Hot Lights, Cold Steel

Life, Death and Sleepless Nights in a Surgeon's First Years
Narrated by: John Pruden
Length: 9 hrs and 21 mins
4.5 out of 5 stars (333 ratings)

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Publisher's Summary

When Michael Collins decided to become a surgeon, he was totally unprepared for the chaotic life of a resident at a major hospital. A natural overachiever, Collins' success in college and medical school led to a surgical residency at one of the most respected medical centers in the world, the famed Mayo Clinic. But compared to his fellow residents, Collins felt inadequate and unprepared. All too soon the euphoria of beginning his career as an orthopedic resident gave way to the feeling he was a counterfeit, an imposter who had infiltrated a society of brilliant surgeons.

This story of Collins' four-year surgical residency traces his rise from an eager but clueless first-year resident to accomplished chief resident in his final year. With unparalleled humor he recounts the disparity between people's perceptions of a doctor's glamorous life and the real thing: a succession of run-down cars that are towed to the junkyard, long weekends moonlighting at rural hospitals, a family that grows larger every year, and a laughable income.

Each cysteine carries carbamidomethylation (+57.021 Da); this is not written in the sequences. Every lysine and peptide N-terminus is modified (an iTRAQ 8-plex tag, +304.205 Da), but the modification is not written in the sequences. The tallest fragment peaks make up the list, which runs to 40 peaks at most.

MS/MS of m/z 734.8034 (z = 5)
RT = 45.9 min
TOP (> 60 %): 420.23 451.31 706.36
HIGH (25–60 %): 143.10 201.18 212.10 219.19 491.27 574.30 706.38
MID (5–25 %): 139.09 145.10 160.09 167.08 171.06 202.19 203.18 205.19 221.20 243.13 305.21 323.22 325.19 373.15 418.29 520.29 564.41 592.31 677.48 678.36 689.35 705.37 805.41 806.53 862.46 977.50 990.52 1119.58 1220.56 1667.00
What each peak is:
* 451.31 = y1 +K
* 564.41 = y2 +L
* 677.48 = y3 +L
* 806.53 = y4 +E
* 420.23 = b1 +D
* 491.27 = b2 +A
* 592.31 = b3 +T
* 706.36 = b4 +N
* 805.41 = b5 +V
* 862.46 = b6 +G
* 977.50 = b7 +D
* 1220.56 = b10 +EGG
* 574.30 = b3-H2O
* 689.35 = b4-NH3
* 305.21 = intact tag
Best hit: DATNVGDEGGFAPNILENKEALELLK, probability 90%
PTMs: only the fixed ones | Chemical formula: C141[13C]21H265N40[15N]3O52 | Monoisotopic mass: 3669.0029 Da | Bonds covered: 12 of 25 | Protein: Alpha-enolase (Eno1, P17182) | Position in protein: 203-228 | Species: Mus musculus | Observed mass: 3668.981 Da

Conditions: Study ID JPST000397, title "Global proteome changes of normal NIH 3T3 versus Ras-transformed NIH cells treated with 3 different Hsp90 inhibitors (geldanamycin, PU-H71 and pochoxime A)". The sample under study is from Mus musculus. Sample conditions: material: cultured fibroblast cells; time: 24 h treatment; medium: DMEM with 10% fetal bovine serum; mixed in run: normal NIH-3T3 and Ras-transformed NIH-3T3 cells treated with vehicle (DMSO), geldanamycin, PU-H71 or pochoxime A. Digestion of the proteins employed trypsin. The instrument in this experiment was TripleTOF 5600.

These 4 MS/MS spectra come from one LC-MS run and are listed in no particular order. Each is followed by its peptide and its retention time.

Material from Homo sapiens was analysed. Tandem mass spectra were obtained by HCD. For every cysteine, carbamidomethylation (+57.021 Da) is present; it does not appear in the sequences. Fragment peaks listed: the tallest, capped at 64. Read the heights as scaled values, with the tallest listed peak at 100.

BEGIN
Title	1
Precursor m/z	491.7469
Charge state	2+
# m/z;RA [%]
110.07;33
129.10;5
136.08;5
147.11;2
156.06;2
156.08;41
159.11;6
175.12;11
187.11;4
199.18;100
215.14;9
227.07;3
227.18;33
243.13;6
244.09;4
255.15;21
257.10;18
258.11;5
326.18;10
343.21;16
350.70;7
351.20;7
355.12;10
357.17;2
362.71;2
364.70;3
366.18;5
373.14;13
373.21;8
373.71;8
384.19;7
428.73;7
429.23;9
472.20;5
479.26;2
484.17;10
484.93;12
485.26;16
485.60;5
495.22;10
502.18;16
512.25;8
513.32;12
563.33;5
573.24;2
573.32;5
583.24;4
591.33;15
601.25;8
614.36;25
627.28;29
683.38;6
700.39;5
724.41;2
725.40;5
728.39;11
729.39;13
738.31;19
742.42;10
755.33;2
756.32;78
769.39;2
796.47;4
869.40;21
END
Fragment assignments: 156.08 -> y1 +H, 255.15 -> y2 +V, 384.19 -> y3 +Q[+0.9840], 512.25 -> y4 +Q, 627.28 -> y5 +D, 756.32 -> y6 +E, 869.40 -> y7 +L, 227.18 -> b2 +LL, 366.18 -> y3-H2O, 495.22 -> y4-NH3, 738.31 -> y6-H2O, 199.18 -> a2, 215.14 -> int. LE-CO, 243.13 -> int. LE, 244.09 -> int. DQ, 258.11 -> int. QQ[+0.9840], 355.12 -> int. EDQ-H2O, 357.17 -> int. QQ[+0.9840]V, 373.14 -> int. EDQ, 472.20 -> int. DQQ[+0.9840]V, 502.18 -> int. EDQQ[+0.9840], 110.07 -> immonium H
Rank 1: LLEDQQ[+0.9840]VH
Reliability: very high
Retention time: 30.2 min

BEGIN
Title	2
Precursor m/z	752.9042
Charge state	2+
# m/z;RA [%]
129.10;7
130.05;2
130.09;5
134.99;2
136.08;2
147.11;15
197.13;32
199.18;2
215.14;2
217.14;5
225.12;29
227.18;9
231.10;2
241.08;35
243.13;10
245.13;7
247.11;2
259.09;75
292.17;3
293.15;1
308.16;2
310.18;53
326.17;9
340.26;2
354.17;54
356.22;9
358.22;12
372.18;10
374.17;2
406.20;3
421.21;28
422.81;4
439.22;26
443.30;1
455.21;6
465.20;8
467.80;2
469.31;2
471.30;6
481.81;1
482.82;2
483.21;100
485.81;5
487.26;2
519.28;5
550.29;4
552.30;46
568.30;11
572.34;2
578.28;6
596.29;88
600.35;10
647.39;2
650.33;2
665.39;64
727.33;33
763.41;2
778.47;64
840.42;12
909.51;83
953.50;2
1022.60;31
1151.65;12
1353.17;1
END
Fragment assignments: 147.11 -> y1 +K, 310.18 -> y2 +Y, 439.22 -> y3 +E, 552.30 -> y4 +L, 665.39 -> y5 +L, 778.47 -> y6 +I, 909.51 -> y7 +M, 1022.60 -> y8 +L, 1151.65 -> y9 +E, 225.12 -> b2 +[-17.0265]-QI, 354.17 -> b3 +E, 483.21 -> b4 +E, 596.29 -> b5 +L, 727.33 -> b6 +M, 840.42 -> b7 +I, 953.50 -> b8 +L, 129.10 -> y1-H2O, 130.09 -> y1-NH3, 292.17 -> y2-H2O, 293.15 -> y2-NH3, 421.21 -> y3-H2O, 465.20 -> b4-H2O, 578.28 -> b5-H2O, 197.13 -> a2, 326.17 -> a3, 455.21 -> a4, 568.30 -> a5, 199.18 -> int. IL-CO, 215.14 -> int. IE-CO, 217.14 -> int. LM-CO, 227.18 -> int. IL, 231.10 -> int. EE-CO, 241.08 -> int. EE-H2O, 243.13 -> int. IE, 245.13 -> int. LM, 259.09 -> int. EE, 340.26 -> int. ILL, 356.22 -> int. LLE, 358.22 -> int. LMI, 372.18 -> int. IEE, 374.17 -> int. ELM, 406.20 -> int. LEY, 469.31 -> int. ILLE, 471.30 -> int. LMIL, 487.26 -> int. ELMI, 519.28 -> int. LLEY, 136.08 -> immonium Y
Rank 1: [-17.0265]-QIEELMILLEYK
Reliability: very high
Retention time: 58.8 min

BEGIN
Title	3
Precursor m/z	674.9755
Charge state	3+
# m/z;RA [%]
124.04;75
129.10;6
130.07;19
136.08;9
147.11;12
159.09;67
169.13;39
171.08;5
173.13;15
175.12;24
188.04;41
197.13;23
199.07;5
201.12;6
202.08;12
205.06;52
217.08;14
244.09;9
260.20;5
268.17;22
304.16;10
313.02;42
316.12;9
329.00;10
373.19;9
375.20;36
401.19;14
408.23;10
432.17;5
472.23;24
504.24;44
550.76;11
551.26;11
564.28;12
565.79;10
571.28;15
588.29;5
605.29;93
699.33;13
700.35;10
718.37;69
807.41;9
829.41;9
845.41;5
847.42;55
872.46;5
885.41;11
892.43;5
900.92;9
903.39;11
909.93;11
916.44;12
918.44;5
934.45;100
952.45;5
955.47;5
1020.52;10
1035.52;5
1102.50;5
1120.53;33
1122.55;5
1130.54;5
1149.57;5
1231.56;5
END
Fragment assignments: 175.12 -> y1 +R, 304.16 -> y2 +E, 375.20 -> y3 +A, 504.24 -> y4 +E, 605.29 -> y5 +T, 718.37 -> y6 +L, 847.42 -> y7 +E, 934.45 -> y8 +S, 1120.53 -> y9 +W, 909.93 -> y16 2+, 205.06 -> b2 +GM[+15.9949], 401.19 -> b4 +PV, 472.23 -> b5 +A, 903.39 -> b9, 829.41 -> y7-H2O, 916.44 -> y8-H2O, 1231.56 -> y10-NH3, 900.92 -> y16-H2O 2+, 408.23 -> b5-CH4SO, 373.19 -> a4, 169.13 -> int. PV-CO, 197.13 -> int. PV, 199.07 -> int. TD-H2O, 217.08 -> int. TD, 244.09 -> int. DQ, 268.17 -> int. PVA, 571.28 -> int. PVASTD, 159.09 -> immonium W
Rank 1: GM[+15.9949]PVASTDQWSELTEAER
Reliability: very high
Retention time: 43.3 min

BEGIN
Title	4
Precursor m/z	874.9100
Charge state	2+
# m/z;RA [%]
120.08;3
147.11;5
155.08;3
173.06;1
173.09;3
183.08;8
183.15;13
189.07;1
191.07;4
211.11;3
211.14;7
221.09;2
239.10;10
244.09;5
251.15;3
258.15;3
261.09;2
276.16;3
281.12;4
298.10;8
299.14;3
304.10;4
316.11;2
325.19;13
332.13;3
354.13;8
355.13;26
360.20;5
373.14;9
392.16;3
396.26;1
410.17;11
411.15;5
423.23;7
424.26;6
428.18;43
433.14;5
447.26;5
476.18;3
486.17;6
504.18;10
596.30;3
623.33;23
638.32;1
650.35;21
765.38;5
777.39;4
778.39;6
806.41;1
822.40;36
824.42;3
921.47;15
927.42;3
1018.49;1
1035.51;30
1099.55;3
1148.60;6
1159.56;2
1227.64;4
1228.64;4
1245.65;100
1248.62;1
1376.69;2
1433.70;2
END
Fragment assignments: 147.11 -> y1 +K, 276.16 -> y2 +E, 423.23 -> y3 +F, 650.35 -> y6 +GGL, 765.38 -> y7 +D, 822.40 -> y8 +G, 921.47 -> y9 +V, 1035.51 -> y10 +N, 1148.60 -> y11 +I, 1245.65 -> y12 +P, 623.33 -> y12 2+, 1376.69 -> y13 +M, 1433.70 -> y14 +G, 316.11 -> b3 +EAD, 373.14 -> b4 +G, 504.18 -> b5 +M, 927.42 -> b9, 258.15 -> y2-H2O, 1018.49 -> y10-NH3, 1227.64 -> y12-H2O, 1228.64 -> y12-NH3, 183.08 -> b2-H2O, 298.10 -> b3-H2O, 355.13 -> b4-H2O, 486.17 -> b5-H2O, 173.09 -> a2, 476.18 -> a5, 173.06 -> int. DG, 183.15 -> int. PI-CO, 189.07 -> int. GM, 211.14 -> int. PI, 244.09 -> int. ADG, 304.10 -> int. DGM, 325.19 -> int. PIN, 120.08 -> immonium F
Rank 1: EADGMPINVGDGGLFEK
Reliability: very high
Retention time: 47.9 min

©2005 Michael J. Collins, MD (P)2017 Tantor

What listeners say about Hot Lights, Cold Steel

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A cut above the rest

I have a weakness for medical "coming of age" books and have read a lot of them. I have followed a surprisingly large number of physicians' memoirs of their education. This book is outstanding in its genre. The author is sometimes vulnerable, sometimes proud but always honest. The book covers the three years from when he begins his residency in Orthopedics at the Mayo Clinic and leaves there three years later to go into private practice. He's at his best when he describes his patients and his failures as well as his successes. I was stunned to find that twice I was near to tears and there were times when I laughed out loud at his down to earth humor and observations f the people around him. The book is not only about medicine, it is about family, about struggles to live on a Resident's salary and the sacrifices that the family must make to get through the three-year residency. This is one of the best books, of the hundreds, literally, that I have listened to.

6 people found this helpful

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great for a medical mind

It is a great book for a medical mind. There were many large medical words that intrigued me and the story is very personal to anyone worried about medical school, in their training, or reflecting on the past.